Tom: To get the most value from the interview process it needs to be thorough but also shouldn’t drag on. If passive candidates are in the mix, they also have a day job to deliver. Some processes could take time and energy, preparing business plans, presentations etc, so the candidate will need to feel like there is buy in, and urgency, from the other side.
If testing is a key part of the organisation’s current hiring strategy, it needs to be understood where this fits within with your process. Too early and the passive candidate can become disengaged before they’ve started, too late and both parties could have wasted valuable time.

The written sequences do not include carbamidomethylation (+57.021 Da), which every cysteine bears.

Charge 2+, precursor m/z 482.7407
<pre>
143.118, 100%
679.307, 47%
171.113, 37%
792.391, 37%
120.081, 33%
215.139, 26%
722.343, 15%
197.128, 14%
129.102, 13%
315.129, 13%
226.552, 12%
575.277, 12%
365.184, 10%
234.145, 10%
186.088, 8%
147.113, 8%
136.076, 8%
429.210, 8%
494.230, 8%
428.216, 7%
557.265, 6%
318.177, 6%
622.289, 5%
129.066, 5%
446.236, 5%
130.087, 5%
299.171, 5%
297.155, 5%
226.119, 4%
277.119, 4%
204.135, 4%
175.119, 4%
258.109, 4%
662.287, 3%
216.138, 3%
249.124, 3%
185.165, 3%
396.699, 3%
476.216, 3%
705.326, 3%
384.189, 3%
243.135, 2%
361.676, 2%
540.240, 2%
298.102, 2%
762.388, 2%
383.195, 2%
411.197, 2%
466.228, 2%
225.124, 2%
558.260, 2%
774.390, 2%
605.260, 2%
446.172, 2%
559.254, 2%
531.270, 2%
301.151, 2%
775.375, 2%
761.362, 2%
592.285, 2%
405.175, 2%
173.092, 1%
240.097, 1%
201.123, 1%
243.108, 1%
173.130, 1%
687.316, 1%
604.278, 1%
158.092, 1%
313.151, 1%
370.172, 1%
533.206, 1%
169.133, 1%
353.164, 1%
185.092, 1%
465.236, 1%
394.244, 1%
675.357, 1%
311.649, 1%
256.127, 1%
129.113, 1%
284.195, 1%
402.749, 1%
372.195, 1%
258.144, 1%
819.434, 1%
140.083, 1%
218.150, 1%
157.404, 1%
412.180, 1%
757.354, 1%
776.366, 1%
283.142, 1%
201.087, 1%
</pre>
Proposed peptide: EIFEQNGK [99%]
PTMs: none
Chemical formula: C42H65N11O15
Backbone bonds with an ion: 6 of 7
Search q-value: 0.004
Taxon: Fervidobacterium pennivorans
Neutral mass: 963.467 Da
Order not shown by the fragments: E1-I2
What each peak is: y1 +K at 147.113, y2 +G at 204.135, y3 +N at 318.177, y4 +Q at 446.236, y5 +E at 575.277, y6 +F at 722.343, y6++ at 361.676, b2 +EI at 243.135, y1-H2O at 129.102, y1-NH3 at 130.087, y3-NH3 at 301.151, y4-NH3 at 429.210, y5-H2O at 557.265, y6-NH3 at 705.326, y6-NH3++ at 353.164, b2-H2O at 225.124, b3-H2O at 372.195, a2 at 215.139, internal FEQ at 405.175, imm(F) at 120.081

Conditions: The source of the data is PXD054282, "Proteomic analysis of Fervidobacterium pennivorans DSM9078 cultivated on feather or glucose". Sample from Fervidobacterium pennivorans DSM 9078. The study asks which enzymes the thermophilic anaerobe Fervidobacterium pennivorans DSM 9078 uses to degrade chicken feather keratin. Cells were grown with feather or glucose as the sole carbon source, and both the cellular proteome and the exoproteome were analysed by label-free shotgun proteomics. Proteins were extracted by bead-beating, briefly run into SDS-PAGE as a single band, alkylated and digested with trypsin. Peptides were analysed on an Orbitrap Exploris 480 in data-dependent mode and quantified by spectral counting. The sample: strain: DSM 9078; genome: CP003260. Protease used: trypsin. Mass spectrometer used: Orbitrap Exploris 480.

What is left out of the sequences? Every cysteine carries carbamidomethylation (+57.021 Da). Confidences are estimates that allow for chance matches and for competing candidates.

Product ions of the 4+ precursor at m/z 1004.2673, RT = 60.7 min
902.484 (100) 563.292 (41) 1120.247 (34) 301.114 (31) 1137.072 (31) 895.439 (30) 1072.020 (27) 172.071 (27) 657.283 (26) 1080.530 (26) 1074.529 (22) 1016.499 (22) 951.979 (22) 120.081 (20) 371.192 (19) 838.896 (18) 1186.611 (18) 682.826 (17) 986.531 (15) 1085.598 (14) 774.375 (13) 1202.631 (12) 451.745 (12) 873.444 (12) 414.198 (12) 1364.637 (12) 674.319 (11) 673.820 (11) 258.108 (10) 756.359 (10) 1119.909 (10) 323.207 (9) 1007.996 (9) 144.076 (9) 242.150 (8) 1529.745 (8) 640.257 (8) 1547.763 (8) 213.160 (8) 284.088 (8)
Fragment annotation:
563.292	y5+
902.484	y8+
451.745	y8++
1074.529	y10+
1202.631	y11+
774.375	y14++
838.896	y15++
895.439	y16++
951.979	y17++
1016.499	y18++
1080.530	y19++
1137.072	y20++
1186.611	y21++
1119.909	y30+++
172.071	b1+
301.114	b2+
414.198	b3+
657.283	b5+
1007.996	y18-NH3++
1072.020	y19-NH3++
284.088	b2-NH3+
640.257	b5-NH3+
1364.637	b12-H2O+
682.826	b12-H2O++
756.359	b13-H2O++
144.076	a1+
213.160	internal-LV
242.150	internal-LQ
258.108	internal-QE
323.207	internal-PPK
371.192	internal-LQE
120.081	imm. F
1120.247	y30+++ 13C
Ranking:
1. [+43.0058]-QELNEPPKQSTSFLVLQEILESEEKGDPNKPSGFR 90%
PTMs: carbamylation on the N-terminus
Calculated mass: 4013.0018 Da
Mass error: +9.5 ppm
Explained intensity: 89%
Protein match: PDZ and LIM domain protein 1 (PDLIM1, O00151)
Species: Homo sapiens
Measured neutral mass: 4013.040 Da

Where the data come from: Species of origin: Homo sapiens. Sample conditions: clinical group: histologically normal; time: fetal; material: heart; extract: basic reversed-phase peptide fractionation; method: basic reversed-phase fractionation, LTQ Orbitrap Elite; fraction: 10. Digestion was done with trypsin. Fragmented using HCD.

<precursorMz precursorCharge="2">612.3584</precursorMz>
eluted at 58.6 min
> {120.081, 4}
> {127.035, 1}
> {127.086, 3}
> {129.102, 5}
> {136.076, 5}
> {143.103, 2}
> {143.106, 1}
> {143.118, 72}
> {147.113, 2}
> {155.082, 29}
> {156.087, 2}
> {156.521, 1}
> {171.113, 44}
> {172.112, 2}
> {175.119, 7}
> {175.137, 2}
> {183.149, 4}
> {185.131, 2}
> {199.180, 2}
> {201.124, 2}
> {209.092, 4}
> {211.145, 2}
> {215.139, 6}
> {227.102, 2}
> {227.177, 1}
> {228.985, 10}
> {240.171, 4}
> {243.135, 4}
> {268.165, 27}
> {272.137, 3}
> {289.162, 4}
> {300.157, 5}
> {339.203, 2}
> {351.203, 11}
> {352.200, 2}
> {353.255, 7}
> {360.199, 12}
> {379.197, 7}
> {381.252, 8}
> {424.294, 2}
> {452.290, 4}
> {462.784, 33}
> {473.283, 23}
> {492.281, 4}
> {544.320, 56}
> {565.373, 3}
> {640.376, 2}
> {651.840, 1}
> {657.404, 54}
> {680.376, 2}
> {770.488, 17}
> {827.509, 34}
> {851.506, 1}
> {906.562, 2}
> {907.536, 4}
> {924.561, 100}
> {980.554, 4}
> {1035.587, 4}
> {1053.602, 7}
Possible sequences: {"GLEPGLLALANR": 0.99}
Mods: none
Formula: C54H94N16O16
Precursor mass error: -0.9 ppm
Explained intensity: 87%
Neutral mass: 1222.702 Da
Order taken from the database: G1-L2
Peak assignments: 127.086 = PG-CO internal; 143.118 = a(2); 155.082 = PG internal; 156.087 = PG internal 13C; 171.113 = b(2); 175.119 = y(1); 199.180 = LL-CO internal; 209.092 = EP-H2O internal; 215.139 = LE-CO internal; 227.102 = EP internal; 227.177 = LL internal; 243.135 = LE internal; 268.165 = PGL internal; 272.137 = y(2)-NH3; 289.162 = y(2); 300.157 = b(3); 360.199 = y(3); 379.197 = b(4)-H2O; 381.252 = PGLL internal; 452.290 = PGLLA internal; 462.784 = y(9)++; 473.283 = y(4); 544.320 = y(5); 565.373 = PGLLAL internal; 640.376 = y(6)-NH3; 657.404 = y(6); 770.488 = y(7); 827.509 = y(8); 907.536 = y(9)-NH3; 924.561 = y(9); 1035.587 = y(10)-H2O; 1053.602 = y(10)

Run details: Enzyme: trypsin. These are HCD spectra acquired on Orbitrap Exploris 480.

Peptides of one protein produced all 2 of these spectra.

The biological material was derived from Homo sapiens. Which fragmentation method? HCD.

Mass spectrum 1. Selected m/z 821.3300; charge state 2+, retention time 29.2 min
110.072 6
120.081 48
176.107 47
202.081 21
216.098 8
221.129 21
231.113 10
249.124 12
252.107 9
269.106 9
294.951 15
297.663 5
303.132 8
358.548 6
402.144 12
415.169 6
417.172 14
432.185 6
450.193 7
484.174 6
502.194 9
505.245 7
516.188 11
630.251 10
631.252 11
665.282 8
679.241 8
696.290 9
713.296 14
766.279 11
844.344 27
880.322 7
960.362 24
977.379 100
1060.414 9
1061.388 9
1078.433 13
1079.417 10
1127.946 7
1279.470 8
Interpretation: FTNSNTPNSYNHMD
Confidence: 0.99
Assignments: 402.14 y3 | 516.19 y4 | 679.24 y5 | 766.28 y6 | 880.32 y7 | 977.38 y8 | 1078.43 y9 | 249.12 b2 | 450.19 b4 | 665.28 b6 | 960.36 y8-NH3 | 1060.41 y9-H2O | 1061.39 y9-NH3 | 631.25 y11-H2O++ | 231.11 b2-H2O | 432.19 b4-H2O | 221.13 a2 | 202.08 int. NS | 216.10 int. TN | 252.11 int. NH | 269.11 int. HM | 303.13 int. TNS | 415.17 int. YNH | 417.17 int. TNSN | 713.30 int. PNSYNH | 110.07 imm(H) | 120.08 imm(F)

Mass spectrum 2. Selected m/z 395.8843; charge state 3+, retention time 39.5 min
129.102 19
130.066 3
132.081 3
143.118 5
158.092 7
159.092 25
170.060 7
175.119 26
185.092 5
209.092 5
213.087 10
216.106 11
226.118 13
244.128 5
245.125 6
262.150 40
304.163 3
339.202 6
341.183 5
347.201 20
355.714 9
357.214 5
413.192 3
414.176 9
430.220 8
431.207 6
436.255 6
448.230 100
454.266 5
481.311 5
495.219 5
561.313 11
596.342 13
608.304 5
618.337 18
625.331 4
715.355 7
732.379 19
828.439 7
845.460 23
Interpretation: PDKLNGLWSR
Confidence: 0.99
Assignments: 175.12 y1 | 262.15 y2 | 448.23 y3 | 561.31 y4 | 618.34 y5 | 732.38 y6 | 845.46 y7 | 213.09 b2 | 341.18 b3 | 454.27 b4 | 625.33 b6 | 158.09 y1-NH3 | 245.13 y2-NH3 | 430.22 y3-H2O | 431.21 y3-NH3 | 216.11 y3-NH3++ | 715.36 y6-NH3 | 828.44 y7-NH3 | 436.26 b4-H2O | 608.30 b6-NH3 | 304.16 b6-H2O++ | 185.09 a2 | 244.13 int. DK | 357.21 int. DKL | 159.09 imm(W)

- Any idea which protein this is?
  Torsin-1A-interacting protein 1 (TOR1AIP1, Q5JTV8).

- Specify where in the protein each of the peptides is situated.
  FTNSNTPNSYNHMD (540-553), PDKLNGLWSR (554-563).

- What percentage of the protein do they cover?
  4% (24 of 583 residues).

Having a cultural/informal meeting.
Tom: In my opinion, the first stage should be centred around the relationship with the candidate. This is a great opportunity for you to figure out whether the candidate is a great culture fit for the business and gives the candidate the opportunity to decide whether the business provides a culture they want to be a part of. Keep the discussion top line.
Your search partner will have no doubt given a thorough overview of the candidate’s suitability to the position; however, this is a time for some high-level discussions. There is no benefit to multiple rounds of a process, before realising the substance isn’t there at the final hurdle. Not only is this a time to decide whether they are a suitable fit, but it’s also the moment to ‘sell’ the business to the candidate.
Formal on-site interviews with key stakeholders